live in a cynical, mercenary and sometimes violent age. Then again every
generation have been saying that since
time immemorial. Anyway, if the first section of this article strikes
you as sentimental and soft, then please forgive me. It is a true story.
At Primary School, my best mate, Barry
Ross, was one lucky gringo. Although eleven years old he was tall for
his age and looked sixteen. I looked up to him like an older brother and
with awe as he smoked ciggies and managed to get into X certificate
films at the cinema. I suppose he was drinking pints in the pub at
fifteen! His mum worked in the offices of British Railways and she could
get free tickets for Spurs matches and complementary rail tickets. At
the end of season 1960/61, Barry had seen all of the games Spurs had
played, home and away in League and Cup. Not bad for a lad of 11, and he
travelled on his own. That was except for one game on February 11th
1961, when Spurs played at Villa Park against the Villa in a league
match. Although a regular at White Hart Lane, pocket money/paper round
money permitting, I had only seen Spurs play away at Stamford Bridge and
Highbury and now I had permission from my parents to go with Barry up to
My Mum had knitted me a navy blue and
white bobble hat that I wore with pride as we boarded the steam train at
Paddington. Then it was Birmingham, Snow Hill, with Barry guiding me
though the packed platform to the bus stop outside the station. Along
the platform were large straw skips with the lettering THFC stamped on
them. "Look !" I cried .. "all Spurs' kit and
"That's right son, now move out of
the way please" It was Cecil Poynton the Spurs trainer and kit-man,
I turned away and bumped into a tall man
in a grey cashmere overcoat.
"Now, that's a nice tea cosy
son" said the tall man as he took my bobble hat in one hand and
ruffled my hair with the other.
The Northern Ireland accent and generous
smile were instantly recognisable. On TV he had been advertising the
Shredded Wheat cereal with the immortal lines..."Pass the hot milk
"Danny !" I exclaimed, and
gave him an impromptu hug. Danny just smiled and gently placed my bobble
hat back on my head. Barry and I watched him disappear into the
forecourt and waiting Spurs coach. I shouted out "Never mind
passing the hot milk Danny, pass the ball.. all right" He didnít
hear me. I felt like the kid, Joey, calling after Alan Ladd in
Barry pointed out that I had just spoken
to a football genius. Spurs won the game 2-1
with goals from Bobby Smith and Terry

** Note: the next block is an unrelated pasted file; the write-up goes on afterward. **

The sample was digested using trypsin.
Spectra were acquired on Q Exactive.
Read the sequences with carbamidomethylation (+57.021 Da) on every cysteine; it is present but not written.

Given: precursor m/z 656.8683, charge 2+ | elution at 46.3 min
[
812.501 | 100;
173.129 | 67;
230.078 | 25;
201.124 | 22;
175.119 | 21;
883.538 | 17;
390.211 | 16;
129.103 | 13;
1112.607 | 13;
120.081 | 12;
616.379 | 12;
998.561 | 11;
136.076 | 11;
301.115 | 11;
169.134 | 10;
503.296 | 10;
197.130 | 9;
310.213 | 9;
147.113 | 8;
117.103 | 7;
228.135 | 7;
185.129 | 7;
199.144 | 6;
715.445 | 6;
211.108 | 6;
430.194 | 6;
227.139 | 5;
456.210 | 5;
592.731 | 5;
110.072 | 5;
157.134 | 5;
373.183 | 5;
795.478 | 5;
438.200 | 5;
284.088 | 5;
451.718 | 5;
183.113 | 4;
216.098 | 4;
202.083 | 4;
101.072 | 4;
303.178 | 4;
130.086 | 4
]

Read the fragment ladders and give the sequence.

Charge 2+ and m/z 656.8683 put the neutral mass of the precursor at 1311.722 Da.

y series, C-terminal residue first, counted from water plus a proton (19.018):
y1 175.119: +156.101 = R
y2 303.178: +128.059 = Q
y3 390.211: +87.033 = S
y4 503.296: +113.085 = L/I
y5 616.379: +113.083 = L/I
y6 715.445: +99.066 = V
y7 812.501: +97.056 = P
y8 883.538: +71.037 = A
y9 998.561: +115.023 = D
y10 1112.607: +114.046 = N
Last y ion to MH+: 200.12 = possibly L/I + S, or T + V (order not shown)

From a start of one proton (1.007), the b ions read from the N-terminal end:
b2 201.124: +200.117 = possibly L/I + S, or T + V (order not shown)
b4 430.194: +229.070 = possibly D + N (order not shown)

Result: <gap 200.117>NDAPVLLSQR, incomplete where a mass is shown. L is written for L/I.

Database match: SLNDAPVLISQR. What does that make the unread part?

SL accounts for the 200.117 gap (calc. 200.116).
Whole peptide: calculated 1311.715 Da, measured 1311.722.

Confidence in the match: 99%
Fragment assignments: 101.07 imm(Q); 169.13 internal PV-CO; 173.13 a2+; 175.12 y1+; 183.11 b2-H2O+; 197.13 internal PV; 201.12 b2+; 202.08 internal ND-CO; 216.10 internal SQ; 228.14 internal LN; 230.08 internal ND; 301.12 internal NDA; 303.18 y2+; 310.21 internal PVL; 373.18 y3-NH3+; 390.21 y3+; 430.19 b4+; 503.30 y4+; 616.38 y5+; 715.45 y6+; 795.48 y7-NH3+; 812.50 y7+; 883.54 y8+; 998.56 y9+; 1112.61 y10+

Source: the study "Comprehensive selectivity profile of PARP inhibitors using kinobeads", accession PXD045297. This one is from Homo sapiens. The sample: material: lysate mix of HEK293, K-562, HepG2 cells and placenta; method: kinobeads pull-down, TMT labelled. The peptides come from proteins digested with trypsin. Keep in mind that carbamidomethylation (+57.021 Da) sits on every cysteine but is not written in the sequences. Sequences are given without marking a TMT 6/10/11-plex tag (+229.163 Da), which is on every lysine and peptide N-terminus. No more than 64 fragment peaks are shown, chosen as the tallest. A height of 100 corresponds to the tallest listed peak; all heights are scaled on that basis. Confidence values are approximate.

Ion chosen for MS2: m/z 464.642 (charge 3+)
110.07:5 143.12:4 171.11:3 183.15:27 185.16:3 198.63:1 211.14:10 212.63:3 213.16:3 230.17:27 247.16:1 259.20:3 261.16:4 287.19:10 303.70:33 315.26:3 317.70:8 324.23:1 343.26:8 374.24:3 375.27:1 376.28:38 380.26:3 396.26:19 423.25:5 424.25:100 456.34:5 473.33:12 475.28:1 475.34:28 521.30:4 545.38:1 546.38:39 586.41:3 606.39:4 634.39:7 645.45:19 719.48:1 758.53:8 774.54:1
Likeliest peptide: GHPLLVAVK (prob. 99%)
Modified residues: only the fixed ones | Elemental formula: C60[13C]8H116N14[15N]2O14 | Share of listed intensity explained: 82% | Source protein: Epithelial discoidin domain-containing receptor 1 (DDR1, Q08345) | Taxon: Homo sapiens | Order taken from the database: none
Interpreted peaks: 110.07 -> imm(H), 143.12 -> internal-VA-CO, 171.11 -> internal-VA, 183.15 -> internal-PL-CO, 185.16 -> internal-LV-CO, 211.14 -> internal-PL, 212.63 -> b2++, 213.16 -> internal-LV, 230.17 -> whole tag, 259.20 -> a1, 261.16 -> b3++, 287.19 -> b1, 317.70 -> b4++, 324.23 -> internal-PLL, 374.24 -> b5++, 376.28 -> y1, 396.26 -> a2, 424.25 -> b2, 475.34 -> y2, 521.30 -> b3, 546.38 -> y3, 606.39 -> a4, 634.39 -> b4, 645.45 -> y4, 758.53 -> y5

Dyson. Danny Blanchflower was in, as usual, superlative form. The
following week Spurs repeated the dose with a 2-0 FA Cup win at Villa in
the 5th Round. Barry was there of course. The last time I ever saw him
was when I was queuing at White Hart Lane for the Euro Cup-Winners Cup
1st Round 1st Leg tickets against Glasgow Rangers in November 1962. He
roared past me on his flash drop-handle bar racing bike waving his
ticket in the air. "See you at Ibrox in the second leg" he
yelled. Some hope. It was in the second leg at Glasgow that Danny
sustained an injury that would hasten the end of his brilliant career.
Memories of Danny...........Flicking the
ball between two Arsenal players as they charged in to tackle him. Danny
jumped over the scything legs and carried on with the ball leaving the
Arsenal players to collide with each other. His slide-rule passing, his
chipped and flighted accurate crosses, his cool penalties and his
reading of the game, enabling him to dictate the ebb and flow of the
match. He would bring the ball out of defence and veer off to the
central or left side, then with a drop of his left shoulder, step over
the ball and reverse flick the ball with his right foot to the
overlapping Cliff Jones or Terry Medwin.
As articulate off the field as he was on
it, his calm demeanor hid a strong will and ego. He left Barnsley for
Aston Villa because he could not stand the Yorkshire Club's training
methods and lack of ball practice. He then left Villa due to his
perception of their lack of ambition, and joined Spurs for a then record
fee for a half-back, of £30.000, despite competition from Arsenal and
Wolves. This was in 1954 and Spurs manager, Arthur Rowe, saw Danny as
the man to rekindle and inspire his fading "Push and Run"
side. Rowe resigned due to ill-health and coach, Jimmy Anderson, took
over the managers role. As captain, Danny took it upon himself to change
things on the field as he saw fit. This caused a rift with Anderson as a
couple of results, notably the FA Cup Semi Final with Man. City, ended
in defeat with Danny getting the blame for tactical blunders and
subsequently being dropped. Even when Bill Nicholson became manager he
thought the Northern Ireland international too adventurous, leaving the
defence without cover in his attacking forays.
At the end of 1958/59 season Danny had
re-established himself in the first team and had regained the captaincy.
The eventual "Double Team" were falling into place. Within two
seasons the impossible dream was done and Dannyís quest for glory
reached itís summit.
For further reading :- THE DOUBLE AND
BEFORE...Danny Blanchflower. Published by Nicholas Kaye, 1961.
DANNY BLANCHFLOWER ..A BIOGRAPHY OF A
VISIONARY. Dave Bowler. Published in paperback by VISTA, 1998.
THE DOUBLE...THE INSIDE STORY OF SPURS'
TRIUMPHANT 1960/61 SEASON. Ken Ferris. Mainstream Sport, 1999.
Vaya con Dios mi amigos